This cat should stay downstairs.

This cat should stay downstairs. Credit: iStock

Q My niece is staying with us while she finishes grad school. She came with a sweet rescue cat that has become her support animal. They are staying in a separate apartment on the lower level of my home. There is an interior staircase with a door at the top that connects her space to my main floor.

Here's the problem: Mr. Purrfect waits at the top of this staircase for the door to open so that he can run like a crazy cat around my home. I have COPD and cannot have furry little animals running through my home. My niece has tried to keep Mr. Purrfect in her bedroom, but he scratched up the carpet by the door trying to get out. She mentioned that Mr. Purrfect had the run of the house back home, but unfortunately, that is not possible here. How can we keep him from escaping when she comes home or comes upstairs?

— Tired Cat Auntie,

Northampton, Massachusetts

A Mr. Purrfect may be bored and in need of exercise and stimulation. Your niece should play with him for 10 minutes three times a day to tire him. She should buy him a tall cat tree where he can climb and stretch, and some catnip and interactive toys to entertain him when she is gone. She also should feed him right before she leaves, so he is eating and distracted when she heads up the stairs.

If that's not enough, purchase two baby gates that open and close like a door. Mount the first baby gate at the bottom of the stairs, preferably level with the first step, so it opens away from the stairs. Being one-step elevated will make it more difficult for Mr. Purrfect to jump the gate. Place the second baby gate on the inside of the door at the top of the stairs, so it swings out and over the stairs. While cats can certainly jump baby gates, it's a little harder to do when the cat is on the downside of the stairs.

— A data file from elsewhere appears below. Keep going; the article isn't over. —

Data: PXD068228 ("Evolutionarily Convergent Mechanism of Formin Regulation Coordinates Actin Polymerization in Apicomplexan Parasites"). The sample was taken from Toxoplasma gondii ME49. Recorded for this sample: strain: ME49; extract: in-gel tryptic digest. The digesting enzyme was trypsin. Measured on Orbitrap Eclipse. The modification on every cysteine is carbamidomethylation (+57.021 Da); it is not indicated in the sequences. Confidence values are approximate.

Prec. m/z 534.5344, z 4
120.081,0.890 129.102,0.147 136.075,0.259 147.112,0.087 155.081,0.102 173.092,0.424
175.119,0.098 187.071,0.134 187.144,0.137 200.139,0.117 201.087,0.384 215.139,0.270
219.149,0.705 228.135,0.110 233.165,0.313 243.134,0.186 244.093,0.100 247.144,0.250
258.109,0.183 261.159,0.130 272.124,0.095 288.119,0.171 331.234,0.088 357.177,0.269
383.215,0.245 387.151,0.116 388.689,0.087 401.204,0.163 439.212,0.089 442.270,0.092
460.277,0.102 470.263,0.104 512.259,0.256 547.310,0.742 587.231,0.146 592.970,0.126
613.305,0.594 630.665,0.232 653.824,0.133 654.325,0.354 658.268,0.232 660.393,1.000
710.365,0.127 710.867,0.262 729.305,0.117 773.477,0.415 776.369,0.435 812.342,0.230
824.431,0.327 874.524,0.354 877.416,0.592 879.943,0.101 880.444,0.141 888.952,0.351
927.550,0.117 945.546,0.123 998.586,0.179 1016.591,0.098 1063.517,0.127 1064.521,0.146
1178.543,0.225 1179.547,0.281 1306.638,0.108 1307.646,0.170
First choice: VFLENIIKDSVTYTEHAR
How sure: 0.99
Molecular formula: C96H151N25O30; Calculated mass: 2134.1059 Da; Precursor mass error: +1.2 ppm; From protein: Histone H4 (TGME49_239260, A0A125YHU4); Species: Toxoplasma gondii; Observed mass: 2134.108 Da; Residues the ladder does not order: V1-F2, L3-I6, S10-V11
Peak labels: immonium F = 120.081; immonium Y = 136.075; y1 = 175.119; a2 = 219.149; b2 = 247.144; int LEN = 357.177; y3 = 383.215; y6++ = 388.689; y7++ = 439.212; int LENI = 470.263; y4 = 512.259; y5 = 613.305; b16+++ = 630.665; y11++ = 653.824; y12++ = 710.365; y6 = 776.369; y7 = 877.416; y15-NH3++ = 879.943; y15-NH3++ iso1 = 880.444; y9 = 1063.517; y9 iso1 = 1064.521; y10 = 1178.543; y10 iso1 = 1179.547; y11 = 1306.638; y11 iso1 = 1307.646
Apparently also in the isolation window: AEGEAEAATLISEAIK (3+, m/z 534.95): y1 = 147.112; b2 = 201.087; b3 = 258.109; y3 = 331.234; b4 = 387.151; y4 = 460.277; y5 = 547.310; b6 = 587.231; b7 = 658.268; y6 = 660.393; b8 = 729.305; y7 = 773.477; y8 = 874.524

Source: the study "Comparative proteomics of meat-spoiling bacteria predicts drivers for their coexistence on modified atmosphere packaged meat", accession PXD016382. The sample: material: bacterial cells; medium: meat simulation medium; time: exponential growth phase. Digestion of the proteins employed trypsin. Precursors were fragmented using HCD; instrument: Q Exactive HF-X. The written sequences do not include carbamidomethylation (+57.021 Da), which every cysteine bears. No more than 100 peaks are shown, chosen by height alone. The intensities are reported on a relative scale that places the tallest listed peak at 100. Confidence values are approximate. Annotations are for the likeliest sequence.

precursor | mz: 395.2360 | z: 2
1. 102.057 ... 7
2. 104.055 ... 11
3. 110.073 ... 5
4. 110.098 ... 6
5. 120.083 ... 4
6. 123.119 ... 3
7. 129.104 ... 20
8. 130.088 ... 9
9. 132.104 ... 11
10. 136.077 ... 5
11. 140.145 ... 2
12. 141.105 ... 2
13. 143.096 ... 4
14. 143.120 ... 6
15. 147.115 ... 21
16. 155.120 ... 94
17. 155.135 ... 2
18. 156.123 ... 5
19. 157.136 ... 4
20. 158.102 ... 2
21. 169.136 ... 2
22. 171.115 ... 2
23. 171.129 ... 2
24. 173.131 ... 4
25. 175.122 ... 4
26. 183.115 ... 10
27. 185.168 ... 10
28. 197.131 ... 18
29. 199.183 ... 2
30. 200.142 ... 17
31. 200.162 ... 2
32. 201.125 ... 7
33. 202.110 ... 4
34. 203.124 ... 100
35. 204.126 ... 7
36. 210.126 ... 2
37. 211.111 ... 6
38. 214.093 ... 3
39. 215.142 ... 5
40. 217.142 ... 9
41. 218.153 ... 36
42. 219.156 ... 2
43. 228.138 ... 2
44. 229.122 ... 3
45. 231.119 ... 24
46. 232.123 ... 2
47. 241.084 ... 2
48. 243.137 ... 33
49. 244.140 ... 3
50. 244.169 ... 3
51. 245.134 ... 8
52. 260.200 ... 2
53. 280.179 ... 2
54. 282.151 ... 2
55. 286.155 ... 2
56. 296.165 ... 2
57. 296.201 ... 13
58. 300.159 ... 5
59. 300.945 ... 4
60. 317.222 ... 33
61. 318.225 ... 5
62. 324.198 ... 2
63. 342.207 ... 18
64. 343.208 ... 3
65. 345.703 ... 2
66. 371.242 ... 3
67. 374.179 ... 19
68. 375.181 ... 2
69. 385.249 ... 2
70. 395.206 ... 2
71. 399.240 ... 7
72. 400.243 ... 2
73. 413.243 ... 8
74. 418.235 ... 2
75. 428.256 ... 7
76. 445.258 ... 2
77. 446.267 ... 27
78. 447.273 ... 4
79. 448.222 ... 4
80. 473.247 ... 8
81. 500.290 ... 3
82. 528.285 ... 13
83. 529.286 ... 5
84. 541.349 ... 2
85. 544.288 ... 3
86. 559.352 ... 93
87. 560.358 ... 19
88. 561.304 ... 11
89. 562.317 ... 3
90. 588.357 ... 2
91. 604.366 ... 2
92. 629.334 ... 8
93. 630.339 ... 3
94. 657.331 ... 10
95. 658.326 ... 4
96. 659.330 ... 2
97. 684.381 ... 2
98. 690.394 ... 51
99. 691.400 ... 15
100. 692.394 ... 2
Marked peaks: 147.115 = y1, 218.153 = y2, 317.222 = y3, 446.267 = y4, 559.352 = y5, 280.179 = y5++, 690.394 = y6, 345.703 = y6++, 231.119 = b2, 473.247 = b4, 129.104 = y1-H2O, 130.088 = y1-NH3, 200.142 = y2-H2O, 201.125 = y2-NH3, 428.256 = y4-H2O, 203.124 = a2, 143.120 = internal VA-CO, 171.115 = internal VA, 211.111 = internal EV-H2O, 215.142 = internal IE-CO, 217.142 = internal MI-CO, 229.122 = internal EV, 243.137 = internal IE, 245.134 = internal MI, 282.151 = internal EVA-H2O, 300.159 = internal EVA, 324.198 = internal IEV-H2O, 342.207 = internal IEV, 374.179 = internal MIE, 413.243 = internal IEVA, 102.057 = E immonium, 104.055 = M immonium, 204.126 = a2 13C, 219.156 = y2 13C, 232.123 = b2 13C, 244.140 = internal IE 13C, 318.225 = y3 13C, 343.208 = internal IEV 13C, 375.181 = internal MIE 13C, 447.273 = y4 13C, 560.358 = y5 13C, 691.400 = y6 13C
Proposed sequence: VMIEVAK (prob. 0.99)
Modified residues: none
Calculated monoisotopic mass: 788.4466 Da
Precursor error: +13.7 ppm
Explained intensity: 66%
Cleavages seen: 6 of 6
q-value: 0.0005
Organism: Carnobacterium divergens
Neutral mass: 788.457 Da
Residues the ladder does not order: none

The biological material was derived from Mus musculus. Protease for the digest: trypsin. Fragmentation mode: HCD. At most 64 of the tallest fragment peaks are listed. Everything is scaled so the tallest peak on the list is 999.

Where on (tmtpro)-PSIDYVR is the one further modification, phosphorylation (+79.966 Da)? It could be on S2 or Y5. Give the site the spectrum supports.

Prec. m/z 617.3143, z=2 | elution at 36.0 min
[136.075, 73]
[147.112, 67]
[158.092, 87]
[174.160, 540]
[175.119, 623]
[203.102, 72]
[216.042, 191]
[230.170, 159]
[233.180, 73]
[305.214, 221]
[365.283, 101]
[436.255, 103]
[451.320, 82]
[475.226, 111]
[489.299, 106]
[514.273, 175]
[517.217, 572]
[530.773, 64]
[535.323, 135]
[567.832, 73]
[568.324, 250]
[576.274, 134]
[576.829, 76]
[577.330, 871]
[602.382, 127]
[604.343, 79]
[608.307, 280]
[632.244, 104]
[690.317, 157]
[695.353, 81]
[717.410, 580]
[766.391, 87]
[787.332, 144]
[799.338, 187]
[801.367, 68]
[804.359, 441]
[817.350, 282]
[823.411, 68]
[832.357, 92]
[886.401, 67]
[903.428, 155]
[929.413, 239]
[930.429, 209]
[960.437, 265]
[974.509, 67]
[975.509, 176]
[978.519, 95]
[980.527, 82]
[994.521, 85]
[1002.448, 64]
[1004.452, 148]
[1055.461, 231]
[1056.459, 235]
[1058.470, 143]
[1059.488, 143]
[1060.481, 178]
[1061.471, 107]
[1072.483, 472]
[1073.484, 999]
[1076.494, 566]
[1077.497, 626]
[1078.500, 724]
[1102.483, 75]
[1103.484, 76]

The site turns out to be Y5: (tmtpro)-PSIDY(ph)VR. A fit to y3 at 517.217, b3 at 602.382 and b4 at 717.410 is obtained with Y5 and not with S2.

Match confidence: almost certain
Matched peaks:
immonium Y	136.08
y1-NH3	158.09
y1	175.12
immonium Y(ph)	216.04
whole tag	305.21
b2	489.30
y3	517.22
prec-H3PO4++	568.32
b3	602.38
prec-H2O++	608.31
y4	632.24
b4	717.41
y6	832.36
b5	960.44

When it comes time for your niece to go back downstairs, she can open the door before opening the top gate to see where he is sitting. If he has somehow managed to get over the first gate and is waiting at the top of the stairs, she can toss a catnip toy down the stairs, so he chases it, which gives her time to get past the top gate and close the door. Or, she can use a piece of cardboard to block the cat from racing past her when she opens the gate. With this latter suggestion, she will need to learn to open the gate and close the door in almost a single motion.

This two-gate system should give your niece more control in keeping Mr. Purrfect on the lower level.

Q I have a very sweet 40-pound mixed breed pup who I rescued when she was just a year old. We really bonded in the 18 months before my partner and I bought a house together. She was never hostile, but it did take her a while to get used to him. Now she is very friendly and affectionate and even comes to him asking to be petted, but only when I am home.

When I am not home, she retreats to her bed in our bedroom, does not eat when he puts food out for her, and just stands on the patio when he lets her out to do her business. She does come when he calls her but otherwise refuses to have anything to do with him. This happens both when I am gone for a long time during the day and if I am away overnight. Do you have any advice?

— Deborah, Ginger's Mom,

Tucson, Arizona

You said, "It did take her awhile (for her) to get used to him." Ginger may be afraid of men, so likely just needs more time to continue building trust. She is making progress, even if it feels a bit slow.

However, if you want to help Ginger relax more around your partner, have your partner spray canine pheromone spray on his pant legs and lap, especially when you leave the house. The pheromones should make her feel more at ease with him. Also, have your partner give her some high-value treats, but only when you are gone. This will help her learn that your partner is the source of good things.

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